Ethernet to Fiber media converters

Just had a look at one of my Roon endpoints, the one tiny my main listening room
It’s been connected via an FMC the last day with Roon playing many hours.
The connection is
Roon Core -> 10GEth Switch -> 1GEth Netgear GS110 TP with SFP -> TP-LINK MC220L -> Roon Bridge

All except the Roon Bridge have been up more than 30 days.
None of the devices where I can check have had any packet loss in layer 2.

Just curious as I also own a GS110TP… what model 10gbe switch are you using?

I have two Netgear GS110EMX and 2 Asus XG-U2008.
My home network is a tiny bit more complex than the description above. :slight_smile:

Yes, as mentioned this is what these experts told me (in private) and they THINK it’s due to the ethernet to optical to ethernet conversion process. If not retries they think it could be a signal integrity and/or jitter/phase noise thing where the same thinking applies - if the FMC is directly connected to a DAC internal card, the latter is working harder - again due to the optical conversion process.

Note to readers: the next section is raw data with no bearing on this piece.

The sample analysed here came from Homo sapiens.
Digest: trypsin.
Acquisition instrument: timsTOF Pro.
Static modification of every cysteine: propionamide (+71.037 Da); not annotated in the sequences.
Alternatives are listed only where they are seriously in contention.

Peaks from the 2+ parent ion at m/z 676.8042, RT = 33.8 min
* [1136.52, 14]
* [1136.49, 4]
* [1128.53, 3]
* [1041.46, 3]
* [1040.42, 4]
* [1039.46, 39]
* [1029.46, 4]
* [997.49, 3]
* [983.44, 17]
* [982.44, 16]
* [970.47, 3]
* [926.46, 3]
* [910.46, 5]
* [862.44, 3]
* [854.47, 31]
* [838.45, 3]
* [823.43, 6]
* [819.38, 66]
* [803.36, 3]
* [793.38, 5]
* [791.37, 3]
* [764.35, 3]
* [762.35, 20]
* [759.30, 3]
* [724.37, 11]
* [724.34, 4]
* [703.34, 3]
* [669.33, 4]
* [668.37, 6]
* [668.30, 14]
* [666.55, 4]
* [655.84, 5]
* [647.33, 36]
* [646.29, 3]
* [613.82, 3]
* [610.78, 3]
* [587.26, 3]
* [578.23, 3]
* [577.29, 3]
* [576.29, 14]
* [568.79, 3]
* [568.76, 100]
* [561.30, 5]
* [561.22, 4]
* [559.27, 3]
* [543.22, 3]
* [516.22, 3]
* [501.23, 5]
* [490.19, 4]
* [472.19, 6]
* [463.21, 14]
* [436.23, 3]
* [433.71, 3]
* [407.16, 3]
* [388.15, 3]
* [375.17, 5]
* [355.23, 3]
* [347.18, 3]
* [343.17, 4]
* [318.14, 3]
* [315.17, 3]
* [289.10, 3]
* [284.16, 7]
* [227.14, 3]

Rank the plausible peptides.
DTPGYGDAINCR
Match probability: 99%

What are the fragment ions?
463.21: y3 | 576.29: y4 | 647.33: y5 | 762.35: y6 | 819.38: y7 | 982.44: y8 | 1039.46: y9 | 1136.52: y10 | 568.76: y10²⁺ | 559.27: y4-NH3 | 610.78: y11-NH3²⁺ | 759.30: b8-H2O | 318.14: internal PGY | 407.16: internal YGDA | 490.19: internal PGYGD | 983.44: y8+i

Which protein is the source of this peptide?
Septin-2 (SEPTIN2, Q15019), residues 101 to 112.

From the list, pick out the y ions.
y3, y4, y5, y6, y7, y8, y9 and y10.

I have to re-emphasise again if it wasn’t clear - nobody is reporting anything as fact. Just guessing what the technical mechanisms could be, to explain some people’s observations.

You won’t find me disagreeing/arguing with a network engineer (you) :slight_smile:

I’m not an expert but I do ask the experts and sometimes they disagree among themselves - that’s OK too.

Do you have any theories? Increased jitter due to optical conversion, creating ‘more work’ inside the DAC? SI?

When discussing retries (not dropped bits) do you mean packet loss or frame loss?